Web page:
It’s quite easy to choose the low-risk options – the easy projects that don’t require too much effort on your part, but the payoff is relatively low.  It’s especially easy in Science, where the low-risk projects result in quick papers that fill out your CV, and improve your chances of getting another position.  But the high-risk projects can have even better pay-offs.  You could find yourself developing a whole new field of science, where you are the world’s foremost expert.  That’s an even better position to be in when you’re looking for a new job.

You shouldn’t just be bold about what projects you choose, but how you communicate your work.  Academia is a marketplace of ideas, “marketplace” being the operative word.  In Science, we attempt to assess ideas objectively based on evidence, whether those ideas are analysed datasets or theoretical constructions.  Ideas which pass the obstacles put in place by the scientific method are given merit according to their ability, and another chip is made at the rock face of cutting edge research.

This is how Science works in principle – in practice, Science is undertaken by humans, and humans respond better to ideas if they are packaged correctly.  Presenting your work confidently and effectively will help your ideas go further, and boost your profile amongst your peers.  Forming and maintaining a network of collaborators and colleagues is probably the most important part of being an academic (and very rewarding in its own right).  Even if you don’t want to stay in academia forever, the business world operates on very similar principles – effective networking is part of any successful career.

OK, so this week’s advice is a bit of a grab-bag, but there is a general message – be as confident as you can be without being arrogant.  Be bold – take risks with your research.  Take on some low-risk stuff to keep your PhD ticking over, but don’t be afraid to try something that could change your field of Science (and your career with it).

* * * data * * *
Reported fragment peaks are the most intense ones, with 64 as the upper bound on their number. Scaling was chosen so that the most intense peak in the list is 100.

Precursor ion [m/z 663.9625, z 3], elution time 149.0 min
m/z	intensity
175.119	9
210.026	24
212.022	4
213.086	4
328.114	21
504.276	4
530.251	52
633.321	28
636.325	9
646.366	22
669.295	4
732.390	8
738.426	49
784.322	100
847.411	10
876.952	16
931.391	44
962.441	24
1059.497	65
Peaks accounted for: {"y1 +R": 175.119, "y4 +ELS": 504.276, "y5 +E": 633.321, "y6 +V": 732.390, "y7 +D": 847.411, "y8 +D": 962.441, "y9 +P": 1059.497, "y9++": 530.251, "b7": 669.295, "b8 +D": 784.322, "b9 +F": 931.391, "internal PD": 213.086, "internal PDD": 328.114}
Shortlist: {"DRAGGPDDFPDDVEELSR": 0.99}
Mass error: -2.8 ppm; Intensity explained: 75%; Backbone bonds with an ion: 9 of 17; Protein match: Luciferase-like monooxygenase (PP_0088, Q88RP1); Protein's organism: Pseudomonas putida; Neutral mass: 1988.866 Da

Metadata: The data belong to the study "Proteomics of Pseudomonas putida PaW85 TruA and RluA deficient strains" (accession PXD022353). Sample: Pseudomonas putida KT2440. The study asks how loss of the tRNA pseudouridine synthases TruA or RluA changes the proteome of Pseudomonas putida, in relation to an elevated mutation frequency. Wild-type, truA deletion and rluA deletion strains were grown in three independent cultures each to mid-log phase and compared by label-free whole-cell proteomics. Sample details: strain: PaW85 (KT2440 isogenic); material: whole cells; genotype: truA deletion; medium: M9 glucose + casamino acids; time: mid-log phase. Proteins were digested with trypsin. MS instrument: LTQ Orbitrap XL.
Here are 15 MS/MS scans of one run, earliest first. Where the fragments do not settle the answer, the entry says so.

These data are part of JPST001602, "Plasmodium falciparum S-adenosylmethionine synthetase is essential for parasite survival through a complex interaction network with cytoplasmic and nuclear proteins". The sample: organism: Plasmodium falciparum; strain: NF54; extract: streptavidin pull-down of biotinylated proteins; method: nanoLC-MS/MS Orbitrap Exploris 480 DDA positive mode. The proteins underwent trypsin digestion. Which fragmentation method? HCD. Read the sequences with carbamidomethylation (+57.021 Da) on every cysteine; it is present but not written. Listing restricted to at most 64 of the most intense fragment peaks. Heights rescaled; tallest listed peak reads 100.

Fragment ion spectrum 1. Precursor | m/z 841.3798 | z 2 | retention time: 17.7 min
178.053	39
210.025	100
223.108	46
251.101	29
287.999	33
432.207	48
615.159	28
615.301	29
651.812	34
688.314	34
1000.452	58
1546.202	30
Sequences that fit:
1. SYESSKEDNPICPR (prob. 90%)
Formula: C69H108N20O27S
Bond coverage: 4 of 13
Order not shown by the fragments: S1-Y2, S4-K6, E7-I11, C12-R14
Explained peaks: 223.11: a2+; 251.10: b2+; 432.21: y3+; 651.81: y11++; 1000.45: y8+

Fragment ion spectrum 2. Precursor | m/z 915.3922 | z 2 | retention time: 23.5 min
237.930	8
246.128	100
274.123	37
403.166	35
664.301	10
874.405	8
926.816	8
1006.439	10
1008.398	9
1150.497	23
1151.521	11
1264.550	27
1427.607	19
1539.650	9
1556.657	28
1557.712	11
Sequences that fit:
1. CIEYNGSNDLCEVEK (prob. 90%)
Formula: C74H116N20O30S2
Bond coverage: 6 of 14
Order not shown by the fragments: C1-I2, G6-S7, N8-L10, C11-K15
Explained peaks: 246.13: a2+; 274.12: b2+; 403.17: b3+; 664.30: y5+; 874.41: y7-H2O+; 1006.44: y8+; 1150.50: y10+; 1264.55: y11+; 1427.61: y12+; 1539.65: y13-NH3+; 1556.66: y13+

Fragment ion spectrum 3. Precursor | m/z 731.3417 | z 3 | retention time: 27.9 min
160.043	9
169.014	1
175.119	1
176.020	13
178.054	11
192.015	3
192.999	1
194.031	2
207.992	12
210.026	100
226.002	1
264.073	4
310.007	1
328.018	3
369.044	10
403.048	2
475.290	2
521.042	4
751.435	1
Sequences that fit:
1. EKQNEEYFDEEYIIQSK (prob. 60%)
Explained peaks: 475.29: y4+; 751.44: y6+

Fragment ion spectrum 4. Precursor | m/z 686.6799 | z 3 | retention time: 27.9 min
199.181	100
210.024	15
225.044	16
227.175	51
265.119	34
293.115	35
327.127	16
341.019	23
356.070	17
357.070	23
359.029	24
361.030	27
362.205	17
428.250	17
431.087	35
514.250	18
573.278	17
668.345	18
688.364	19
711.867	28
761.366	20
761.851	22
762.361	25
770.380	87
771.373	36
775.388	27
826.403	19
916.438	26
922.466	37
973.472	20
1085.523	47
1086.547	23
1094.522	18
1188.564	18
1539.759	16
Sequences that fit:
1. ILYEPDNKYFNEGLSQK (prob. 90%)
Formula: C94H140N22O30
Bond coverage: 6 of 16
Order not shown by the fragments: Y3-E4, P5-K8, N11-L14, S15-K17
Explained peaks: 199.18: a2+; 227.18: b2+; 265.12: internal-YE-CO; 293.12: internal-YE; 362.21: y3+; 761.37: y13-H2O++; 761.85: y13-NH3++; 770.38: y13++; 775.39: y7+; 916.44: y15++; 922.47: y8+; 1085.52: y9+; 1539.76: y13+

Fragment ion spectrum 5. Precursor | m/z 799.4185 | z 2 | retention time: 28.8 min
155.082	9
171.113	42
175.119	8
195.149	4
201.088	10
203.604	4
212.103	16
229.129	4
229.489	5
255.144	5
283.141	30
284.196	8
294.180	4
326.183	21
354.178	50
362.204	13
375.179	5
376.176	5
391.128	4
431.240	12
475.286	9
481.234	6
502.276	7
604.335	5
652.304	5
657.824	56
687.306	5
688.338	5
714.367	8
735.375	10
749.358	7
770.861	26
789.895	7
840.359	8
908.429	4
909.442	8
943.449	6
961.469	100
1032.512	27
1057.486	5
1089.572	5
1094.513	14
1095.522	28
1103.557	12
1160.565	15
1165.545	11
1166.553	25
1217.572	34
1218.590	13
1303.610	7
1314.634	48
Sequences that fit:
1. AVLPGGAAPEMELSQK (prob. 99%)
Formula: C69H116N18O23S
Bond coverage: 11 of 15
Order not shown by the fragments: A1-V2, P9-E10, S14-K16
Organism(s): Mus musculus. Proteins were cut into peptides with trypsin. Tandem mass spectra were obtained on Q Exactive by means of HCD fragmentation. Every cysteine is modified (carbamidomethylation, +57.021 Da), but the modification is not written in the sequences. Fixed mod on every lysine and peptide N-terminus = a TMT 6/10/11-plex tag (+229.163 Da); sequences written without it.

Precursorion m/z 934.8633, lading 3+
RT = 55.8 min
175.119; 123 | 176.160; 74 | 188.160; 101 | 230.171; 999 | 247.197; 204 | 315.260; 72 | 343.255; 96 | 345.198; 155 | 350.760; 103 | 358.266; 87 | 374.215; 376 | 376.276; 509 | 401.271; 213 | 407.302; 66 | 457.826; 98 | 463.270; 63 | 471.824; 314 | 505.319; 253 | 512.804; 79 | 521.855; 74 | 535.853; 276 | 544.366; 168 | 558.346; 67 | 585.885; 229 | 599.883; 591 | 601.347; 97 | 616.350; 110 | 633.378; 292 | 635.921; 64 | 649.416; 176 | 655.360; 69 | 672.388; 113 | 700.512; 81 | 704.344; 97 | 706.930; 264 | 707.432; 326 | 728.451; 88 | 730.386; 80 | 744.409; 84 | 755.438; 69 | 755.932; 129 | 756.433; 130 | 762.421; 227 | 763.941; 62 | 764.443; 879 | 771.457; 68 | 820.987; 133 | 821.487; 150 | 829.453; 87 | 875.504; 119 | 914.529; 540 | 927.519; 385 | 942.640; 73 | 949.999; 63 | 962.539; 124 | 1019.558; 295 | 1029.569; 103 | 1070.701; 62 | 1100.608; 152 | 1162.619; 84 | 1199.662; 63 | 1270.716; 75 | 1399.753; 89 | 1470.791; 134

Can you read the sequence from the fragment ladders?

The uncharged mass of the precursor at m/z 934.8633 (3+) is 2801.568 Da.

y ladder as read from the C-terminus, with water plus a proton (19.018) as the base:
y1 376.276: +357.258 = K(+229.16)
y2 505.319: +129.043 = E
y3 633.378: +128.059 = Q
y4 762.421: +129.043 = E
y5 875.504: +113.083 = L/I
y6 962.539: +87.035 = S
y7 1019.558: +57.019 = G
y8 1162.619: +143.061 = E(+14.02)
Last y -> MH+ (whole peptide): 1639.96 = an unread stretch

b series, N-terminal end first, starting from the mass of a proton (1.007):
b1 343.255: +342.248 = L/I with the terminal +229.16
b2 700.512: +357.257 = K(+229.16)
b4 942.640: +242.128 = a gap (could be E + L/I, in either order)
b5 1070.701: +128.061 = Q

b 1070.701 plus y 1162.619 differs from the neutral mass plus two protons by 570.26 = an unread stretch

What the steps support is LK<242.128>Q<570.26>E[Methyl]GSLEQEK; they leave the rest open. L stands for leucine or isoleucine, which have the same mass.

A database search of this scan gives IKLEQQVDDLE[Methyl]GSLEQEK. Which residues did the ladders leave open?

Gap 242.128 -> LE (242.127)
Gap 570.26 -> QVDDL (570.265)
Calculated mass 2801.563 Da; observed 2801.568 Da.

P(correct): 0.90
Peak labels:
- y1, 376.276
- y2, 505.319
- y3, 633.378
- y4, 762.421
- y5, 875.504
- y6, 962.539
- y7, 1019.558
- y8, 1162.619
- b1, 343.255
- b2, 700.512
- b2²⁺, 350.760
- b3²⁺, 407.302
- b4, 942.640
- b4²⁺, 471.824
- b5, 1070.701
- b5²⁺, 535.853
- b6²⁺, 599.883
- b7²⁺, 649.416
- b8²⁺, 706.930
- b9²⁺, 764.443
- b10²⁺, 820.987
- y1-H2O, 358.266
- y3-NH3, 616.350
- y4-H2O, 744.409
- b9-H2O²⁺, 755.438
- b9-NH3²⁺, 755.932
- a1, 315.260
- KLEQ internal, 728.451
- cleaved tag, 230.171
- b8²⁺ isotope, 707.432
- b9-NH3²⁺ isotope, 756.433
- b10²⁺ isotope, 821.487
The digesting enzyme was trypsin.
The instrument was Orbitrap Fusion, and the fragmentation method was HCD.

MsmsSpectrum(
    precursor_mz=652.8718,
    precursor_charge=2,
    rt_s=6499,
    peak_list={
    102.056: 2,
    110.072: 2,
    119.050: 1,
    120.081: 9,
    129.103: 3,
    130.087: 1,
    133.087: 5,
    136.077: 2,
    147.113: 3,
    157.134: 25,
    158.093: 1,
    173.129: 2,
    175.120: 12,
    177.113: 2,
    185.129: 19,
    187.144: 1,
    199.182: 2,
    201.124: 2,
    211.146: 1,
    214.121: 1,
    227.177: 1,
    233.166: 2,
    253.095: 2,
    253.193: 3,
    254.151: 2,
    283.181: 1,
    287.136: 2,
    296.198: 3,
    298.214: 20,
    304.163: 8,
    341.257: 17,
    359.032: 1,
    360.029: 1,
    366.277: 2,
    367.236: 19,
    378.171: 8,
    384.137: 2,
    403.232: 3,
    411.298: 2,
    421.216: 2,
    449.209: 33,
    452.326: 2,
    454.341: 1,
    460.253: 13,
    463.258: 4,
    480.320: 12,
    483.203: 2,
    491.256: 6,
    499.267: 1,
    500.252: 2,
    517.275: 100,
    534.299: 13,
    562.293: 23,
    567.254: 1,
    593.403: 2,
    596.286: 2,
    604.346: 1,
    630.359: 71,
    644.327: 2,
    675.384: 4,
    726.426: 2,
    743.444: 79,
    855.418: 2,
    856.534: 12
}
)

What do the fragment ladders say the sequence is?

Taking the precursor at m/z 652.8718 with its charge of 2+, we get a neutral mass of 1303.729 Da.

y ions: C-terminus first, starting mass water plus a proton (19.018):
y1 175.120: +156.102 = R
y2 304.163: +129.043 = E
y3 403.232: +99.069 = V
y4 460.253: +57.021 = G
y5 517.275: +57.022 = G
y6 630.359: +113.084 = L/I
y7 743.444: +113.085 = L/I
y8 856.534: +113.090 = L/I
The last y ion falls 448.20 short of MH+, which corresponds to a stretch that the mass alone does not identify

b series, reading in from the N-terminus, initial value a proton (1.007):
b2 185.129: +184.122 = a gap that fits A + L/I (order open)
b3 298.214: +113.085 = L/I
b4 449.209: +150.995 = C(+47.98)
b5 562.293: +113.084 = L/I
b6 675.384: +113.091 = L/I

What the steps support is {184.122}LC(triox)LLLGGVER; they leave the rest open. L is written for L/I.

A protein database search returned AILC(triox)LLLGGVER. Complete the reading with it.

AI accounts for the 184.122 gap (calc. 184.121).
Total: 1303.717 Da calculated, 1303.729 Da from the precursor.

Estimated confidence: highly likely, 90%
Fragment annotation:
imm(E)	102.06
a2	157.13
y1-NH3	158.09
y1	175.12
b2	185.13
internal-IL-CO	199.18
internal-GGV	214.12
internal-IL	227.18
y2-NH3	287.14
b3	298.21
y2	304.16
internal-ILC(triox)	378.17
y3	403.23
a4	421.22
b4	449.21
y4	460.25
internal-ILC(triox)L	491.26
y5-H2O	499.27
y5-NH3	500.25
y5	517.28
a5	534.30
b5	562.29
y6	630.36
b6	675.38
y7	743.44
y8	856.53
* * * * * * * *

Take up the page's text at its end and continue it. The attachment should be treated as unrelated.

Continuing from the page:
Insurers are Right to Discriminate – We’ve Got More Important Gaps to Fix

The European Court of Justice’s ruling regarding gender disparity in insurance and pension is surely a dangerous precedent.  It’s almost always a good thing to remove gender disparity – that I agree with – but is ‘almost always’ = ‘always’?

For those not in the know, insurers in the UK will no longer be able to charge women less for car insurance than they do for men.  An associated change will affect pensions – as women typically live longer than men, an annuity bought by a woman is typically worth less than an annuity bought by a man, and that is also about to change.

Are these changes correct? Is it right to demand that gender is never allowed to be an issue over which people are treated differently?  Should the law be focusing on being blind to objective, correctly analysed and unbiased evidence that shows men and women live and act differently?

Continue reading Insurers are Right to Discriminate – We’ve Got More Important Gaps to Fix